This year’s forum was the largest ever, with more than 1,600 government and business leaders from 25 countries in Central and South Asia, Europe, and the United States. The forum saw agreements for over $54 million in future deals, and many contacts were made that will further strengthen regional trade cooperation.

Many U.S. companies attended the event, including General Motors, General Electric, Visa, Procter and Gamble, Citibank, and Coca-Cola — to just name a few.

Thank you to the American Chamber of Commerce for partnering with USAID in making that forum such a success and I am looking forward to meeting members of the American Chamber of Commerce later on today.

The “U.S. Business Week” held here last week also fulfilled a commitment made by President Trump and President Mirziyoyev during his trip to Washington in May.

It, too, was a big success.

But we know there is more work to be done.

It will be important for Uzbekistan to establish and maintain a track record of transparency and rule of law.

Adopting global business practices is required in government procurement, customs procedures, and in the protection of intellectual property, in taxes, and in regulations that impact exporters, importers, and investors.

State control of the economy will not lead to the growth that can be generated by private-sector investment.

A free market inspires indigenous entrepreneurship and innovation whose benefits extend well beyond business and industry.

Creating a system that allows people to fail — so that they can learn from their mistakes and apply those lessons in their next endeavor — is an essential ingredient for long-term success.

State-owned enterprises and government subsidies to keep inefficient companies afloat tend to work against the interests of society.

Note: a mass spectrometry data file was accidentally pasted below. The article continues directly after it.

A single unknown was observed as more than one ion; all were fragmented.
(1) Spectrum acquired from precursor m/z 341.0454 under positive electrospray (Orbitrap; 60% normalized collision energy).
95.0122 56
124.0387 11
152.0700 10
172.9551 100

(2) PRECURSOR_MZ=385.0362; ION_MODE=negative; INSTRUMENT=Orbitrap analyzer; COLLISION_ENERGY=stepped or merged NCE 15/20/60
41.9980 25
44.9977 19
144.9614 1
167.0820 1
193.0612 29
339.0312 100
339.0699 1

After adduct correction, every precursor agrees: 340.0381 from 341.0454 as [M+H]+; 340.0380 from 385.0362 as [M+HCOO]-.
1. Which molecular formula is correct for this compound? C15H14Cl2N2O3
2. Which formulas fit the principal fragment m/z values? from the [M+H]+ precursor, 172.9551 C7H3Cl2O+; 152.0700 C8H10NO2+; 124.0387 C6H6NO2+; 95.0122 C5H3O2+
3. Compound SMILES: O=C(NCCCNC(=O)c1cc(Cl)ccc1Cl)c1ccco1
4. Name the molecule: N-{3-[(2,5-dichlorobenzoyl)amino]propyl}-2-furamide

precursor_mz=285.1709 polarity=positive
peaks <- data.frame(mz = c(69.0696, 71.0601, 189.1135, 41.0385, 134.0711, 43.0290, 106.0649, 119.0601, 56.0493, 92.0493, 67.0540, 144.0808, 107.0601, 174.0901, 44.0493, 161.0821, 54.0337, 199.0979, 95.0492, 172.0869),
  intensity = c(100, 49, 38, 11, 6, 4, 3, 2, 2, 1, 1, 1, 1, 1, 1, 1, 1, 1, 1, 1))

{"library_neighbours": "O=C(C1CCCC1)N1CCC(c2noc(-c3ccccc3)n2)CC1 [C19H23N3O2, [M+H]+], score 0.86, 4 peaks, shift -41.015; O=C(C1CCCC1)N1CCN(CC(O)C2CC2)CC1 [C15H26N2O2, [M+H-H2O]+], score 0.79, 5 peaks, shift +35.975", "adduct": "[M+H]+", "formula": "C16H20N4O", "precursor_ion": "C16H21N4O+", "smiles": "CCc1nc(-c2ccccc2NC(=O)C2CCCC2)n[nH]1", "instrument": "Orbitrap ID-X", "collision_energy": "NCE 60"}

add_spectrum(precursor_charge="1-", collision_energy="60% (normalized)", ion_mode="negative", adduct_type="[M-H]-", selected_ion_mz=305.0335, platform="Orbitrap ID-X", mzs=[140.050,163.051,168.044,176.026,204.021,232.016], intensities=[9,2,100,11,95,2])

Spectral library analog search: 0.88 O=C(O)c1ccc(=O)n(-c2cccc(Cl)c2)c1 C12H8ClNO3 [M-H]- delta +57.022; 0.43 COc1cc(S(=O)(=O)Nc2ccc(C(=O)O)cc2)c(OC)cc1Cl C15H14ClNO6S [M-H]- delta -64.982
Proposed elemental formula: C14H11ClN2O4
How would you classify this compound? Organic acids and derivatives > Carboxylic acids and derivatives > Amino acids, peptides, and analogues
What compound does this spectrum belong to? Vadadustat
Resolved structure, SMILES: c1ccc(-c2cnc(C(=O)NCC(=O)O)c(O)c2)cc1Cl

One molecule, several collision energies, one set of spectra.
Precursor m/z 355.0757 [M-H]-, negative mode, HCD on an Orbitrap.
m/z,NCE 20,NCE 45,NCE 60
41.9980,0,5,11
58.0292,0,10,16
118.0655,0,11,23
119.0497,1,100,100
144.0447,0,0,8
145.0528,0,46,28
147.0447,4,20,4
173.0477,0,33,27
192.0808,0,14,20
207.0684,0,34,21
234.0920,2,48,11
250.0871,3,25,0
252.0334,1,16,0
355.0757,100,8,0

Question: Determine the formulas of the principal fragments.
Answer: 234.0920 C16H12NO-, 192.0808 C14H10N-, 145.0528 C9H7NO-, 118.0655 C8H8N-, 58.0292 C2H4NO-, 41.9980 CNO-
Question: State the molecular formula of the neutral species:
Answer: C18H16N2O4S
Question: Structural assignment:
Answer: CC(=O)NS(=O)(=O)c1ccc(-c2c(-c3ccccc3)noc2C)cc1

They stifle growth.

In the United States, anybody who tries to create a company and fails is not chastised for their failure, but is heralded for their efforts.

And even the biggest companies are allowed to fail — Sears being the latest casualty.

People learn and move on. They start new enterprises.

Companies with the world’s highest market cap are all American firms, and they did not even exist until fairly recently.

Apple, Google, Amazon and Facebook were created in people’s basements, garages, and college dorm rooms.

All four of those companies — and many others that are not beholden to state controls — have transformed the global economy.

They have created jobs for millions and millions of people.

And established companies that continue to thrive — like those of you in the room today — are consistently reinventing themselves.

They cannot sit still. They are always on the edge of uncertainty.

They must constantly improve their own products.

They embrace new technologies and business systems.

Economic freedom does more for a country than any other activity.

And so does opening up government procurement.

When contracting with U.S. companies on public tenders, the citizens of Uzbekistan can be guaranteed that there are no shady deals involved.

The 1977 Foreign Corrupt Practices Act prohibits U.S. companies from engaging in any type of corrupt practice to win contracts.

The law is strictly enforced by the U.S. Department of Justice and has been instrumental in fighting corruption.

It provides officials and citizens of this country with a guarantee that when they do business with a U.S. company, they know that there are no clandestine deals, no lousy terms to a state-backed loan, and no exchange of cash-laden briefcases.

When you do business with American companies, a new generation of aspiring Uzbekistanis gains experience in corporate governance and best practices.

They apply what they have learned to local enterprises.

President Trump commended President Mirziyoyev’s efforts to build bridges and relationships between Uzbekistan and its neighbors.

Doing so will facilitate the success of every country in the region.

The United States hopes that Uzbekistan will continue to play a crucial role in creating stability and prosperity for the broader Central Asia region.

As you work towards a bright future of opportunity for all of the people in this great and important region of the world, please know that the United States stands with you.

My being here today is proof that that is the case.

Thank you very much!